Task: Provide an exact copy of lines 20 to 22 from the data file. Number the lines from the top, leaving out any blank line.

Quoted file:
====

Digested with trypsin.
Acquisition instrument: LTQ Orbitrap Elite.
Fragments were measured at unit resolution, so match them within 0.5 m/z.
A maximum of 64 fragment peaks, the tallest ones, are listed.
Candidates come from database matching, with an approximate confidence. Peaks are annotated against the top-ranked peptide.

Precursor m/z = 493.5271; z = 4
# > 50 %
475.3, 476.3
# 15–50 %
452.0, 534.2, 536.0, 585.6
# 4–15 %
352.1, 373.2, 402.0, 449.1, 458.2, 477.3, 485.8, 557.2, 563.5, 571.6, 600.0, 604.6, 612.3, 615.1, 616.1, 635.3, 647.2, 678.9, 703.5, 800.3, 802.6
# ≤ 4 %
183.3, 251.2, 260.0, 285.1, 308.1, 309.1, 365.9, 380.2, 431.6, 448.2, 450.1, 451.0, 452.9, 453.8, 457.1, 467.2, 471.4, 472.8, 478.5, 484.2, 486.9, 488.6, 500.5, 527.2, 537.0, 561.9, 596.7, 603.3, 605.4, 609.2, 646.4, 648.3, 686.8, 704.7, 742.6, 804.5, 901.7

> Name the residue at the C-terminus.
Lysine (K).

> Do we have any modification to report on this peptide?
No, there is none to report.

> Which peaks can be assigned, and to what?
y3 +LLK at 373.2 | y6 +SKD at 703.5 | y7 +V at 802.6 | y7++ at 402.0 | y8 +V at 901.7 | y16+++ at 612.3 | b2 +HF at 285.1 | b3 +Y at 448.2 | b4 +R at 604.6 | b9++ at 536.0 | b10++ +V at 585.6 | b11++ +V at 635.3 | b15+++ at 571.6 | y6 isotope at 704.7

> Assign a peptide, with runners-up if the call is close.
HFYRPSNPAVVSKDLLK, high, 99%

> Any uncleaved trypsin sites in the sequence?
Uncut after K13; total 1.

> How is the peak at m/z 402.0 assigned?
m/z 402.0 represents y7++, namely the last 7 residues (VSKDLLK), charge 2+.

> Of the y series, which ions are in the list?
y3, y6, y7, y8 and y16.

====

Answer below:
y3 +LLK at 373.2 | y6 +SKD at 703.5 | y7 +V at 802.6 | y7++ at 402.0 | y8 +V at 901.7 | y16+++ at 612.3 | b2 +HF at 285.1 | b3 +Y at 448.2 | b4 +R at 604.6 | b9++ at 536.0 | b10++ +V at 585.6 | b11++ +V at 635.3 | b15+++ at 571.6 | y6 isotope at 704.7

> Assign a peptide, with runners-up if the call is close.
HFYRPSNPAVVSKDLLK, high, 99%